Nairobi County Assembly, for instance, witnessed a series of chaos in 2018 and last year over leadership wrangles pitting rowdy MCAs supporting the then embattled Speaker Beatrice Elachi and those opposed to her.
The city assembly was reduced to a battle field for more than a year after Elachi was impeached in September 2018 from a myriad of claims such as abuse of office.
The MCAs accused her of illegally spending millions of shillings from public coffers on foreign trips and undermining the County Assembly Board by assuming its powers in purporting to “secretly and unilaterally” appoint officers of the board as accounting officers against the laid down laws.
Elachi was also accused of violating the leadership and integrity laws by perpetrating tribalism and nepotism through giving special favors to members from a particular community, threatening and intimidating the County Assembly Service officers, and breaking the Assembly’s rules or Standing Orders when chairing sittings as reported in this article;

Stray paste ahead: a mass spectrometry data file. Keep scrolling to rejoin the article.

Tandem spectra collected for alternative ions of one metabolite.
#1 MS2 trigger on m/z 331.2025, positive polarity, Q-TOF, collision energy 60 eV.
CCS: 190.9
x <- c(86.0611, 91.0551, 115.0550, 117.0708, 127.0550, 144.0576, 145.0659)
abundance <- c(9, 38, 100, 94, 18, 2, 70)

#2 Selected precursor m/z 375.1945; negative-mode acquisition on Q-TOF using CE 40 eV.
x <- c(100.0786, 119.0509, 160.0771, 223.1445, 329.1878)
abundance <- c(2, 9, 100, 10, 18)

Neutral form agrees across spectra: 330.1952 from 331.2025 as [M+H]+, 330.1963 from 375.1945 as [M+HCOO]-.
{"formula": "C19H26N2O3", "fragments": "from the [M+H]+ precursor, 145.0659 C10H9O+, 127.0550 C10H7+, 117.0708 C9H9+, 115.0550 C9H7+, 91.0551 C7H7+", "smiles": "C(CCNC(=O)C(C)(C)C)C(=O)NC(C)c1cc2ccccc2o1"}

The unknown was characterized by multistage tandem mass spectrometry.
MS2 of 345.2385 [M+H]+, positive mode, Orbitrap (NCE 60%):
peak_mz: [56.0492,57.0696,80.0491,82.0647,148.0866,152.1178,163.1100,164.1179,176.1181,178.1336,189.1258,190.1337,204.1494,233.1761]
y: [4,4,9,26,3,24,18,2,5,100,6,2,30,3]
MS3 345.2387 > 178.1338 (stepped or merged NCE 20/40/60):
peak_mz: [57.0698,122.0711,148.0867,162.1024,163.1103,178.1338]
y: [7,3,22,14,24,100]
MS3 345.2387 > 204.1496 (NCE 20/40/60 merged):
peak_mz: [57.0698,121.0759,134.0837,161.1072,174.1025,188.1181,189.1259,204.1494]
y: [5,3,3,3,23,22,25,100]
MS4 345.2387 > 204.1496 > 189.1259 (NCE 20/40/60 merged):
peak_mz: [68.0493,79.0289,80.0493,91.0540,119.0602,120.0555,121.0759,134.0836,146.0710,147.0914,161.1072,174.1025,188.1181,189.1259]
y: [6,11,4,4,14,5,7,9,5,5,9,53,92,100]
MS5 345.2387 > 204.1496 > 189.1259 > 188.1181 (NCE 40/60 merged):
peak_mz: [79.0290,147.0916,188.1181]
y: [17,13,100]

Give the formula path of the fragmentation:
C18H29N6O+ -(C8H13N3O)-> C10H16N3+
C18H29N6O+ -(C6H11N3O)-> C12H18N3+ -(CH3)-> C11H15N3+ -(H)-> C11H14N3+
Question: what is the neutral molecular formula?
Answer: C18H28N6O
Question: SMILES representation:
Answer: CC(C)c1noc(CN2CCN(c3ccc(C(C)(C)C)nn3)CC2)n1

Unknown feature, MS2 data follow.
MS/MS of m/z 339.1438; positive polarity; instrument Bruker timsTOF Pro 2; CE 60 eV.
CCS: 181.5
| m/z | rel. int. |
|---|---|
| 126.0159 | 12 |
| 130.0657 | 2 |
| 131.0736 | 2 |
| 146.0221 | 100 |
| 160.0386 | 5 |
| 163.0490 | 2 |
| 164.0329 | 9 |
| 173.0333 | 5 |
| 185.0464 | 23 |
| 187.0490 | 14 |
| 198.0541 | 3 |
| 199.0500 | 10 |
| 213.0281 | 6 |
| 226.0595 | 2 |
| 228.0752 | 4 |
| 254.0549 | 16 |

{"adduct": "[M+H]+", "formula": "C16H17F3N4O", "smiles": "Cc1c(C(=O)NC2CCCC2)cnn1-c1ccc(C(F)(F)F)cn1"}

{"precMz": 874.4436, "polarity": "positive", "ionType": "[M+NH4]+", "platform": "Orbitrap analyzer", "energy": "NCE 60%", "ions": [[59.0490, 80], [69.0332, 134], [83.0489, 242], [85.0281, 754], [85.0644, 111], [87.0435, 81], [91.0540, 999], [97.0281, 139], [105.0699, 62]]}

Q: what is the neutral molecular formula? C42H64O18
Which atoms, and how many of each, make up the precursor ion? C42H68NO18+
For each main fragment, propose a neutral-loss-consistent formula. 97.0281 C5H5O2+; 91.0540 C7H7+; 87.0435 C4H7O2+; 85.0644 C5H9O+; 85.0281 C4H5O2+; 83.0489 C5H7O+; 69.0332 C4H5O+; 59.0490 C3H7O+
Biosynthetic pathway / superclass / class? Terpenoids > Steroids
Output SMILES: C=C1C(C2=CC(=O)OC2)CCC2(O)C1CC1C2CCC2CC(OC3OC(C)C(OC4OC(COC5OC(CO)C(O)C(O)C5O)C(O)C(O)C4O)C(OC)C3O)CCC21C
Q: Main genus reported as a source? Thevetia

Her bid to report back to office after being reinstated by the High Court was met with fierce resistance from rowdy MCAs where MCAs allied to the Speaker escalated their anger by staging a coup against Majority Leader Abdi Guyo and Majority Whip Waithera Chege leading their troops to bar Elachi from accessing her office.
However, no MCA has so far been punished severely such as losing their seat for undermining the House rules and the ethical Leadership and Integrity code.